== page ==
Huntsville Depot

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For the WWII chemical weapons plant of the same name, see Huntsville Arsenal.
Southern Railway System Depot
Huntsville Depot July 2010 03.jpg
The depot in July 2010
Location 330 Church St., Huntsville, Alabama
Coordinates 34°44′4″N 86°35′27″W / 34.73444°N 86.59083°W / 34.73444; -86.59083Coordinates: 34°44′4″N 86°35′27″W / 34.73444°N 86.59083°W / 34.73444; -86.59083
Area 2.8 acres (1.1 ha)
Built 1860
Governing body Private
NRHP Reference # 71000101[1]
Significant dates
Added to NRHP September 10, 1971
Designated ARLH June 25, 2002[2]

The Huntsville Depot located on the Norfolk Southern Railway line in downtown Huntsville is the oldest surviving railroad depot in Alabama and one of the oldest in the United States. Completed in 1860, the depot served as eastern division headquarters for the Memphis and Charleston Railroad.[3] It is listed on both the Alabama Register of Landmarks and Heritage and National Register of Historic Places.[1][2]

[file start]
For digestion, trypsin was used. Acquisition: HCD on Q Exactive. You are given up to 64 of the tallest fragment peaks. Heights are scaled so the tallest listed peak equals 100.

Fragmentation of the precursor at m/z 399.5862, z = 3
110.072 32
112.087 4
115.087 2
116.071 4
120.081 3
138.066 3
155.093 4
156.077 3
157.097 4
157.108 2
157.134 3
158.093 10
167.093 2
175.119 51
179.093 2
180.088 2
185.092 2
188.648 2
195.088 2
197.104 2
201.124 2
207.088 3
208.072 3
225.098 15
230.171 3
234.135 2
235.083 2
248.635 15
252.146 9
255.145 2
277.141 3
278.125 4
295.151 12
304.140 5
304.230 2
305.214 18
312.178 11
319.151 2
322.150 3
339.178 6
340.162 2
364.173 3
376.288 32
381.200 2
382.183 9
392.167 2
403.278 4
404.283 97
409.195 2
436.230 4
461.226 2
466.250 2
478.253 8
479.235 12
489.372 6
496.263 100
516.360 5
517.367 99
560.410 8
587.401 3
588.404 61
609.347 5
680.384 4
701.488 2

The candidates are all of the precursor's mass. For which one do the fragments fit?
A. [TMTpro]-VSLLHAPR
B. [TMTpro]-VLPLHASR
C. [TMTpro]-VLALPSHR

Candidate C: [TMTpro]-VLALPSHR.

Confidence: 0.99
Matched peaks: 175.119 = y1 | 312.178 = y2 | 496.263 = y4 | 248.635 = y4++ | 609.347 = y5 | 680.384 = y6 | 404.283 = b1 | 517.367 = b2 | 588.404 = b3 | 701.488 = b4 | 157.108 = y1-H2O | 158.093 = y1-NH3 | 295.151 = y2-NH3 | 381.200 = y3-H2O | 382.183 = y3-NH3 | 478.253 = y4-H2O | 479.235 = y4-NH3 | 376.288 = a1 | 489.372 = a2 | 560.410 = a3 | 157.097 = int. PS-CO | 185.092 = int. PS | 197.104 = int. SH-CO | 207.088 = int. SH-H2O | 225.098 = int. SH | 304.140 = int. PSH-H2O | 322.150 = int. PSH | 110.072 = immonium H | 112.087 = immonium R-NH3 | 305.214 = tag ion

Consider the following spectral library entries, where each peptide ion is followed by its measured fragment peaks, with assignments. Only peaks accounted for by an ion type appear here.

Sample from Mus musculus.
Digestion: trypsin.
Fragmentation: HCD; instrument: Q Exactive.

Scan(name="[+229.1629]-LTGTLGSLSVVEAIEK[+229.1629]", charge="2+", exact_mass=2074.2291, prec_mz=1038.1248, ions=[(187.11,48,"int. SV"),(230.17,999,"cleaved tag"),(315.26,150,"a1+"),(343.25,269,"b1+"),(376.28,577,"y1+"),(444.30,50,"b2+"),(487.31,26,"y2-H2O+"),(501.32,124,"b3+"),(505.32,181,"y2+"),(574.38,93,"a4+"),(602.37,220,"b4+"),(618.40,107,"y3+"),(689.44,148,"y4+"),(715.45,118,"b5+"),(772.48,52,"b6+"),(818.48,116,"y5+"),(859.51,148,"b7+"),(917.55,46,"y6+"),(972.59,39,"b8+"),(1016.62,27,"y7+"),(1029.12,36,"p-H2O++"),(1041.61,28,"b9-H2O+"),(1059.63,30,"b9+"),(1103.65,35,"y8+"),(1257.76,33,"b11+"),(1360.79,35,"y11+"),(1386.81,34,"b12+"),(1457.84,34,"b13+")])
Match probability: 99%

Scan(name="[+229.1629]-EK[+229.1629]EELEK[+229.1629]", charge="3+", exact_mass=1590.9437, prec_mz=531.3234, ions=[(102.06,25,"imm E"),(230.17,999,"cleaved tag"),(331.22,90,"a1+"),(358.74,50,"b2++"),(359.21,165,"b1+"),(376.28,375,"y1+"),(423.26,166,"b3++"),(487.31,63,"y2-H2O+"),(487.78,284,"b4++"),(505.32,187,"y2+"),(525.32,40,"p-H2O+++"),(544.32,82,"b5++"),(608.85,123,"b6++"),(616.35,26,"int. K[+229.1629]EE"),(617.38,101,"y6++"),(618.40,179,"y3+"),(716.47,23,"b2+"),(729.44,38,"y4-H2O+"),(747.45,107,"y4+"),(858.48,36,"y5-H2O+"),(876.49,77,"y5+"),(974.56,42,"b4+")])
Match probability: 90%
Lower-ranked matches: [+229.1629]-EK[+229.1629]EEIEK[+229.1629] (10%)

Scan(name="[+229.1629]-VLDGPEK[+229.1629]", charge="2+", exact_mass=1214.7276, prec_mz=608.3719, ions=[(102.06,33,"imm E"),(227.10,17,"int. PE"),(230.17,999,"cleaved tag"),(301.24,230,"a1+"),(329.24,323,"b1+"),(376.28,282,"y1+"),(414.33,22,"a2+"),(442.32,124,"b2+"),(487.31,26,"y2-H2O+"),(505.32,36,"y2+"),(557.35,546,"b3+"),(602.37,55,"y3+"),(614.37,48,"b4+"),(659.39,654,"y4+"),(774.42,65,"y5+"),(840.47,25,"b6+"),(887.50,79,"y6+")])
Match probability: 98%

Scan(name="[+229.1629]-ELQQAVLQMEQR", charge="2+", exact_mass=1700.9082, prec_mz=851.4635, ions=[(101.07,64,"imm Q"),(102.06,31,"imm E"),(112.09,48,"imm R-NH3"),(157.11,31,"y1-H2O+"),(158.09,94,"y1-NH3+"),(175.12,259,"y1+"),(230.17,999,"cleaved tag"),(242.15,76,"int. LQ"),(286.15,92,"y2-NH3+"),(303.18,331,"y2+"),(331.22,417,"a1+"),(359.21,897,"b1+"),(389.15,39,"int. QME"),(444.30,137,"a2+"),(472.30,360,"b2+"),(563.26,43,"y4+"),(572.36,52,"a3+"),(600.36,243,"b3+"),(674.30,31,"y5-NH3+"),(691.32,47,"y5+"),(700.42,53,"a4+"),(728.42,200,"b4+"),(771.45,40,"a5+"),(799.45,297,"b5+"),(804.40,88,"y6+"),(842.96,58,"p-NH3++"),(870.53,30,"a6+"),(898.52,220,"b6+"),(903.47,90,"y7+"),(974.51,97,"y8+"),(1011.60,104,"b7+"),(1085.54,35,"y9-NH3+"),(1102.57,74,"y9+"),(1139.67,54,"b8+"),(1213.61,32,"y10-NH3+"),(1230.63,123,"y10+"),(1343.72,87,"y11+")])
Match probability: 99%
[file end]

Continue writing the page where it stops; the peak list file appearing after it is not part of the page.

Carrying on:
Huntsville was occupied by Union forces in 1862 during the Civil War as a strategic point on the railroad and the depot was used as a prison for Confederate soldiers. Graffiti left by the soldiers can still be seen on the walls. The Huntsville Depot saw its last regularly scheduled passenger train, Southern Railway's The Tennessean, on March 30, 1968. Today the Depot serves as a museum, part of the Early Works Museum.

See also[edit]

References[edit]

  1. ^ a b "National Register Information System". National Register of Historic Places. National Park Service. July 9, 2010. 
  2. ^ a b "Alabama Register of Landmarks and Heritage". Alabama Historical Commission. Retrieved May 22, 2013. 
  3. ^ Kazek, Kelly (May 22, 2013). "Alabama's 3 known existing Civil War-era depots: What are they now?". The Huntsville Times (Huntsville, AL: Advance Publications). Retrieved May 22, 2013. 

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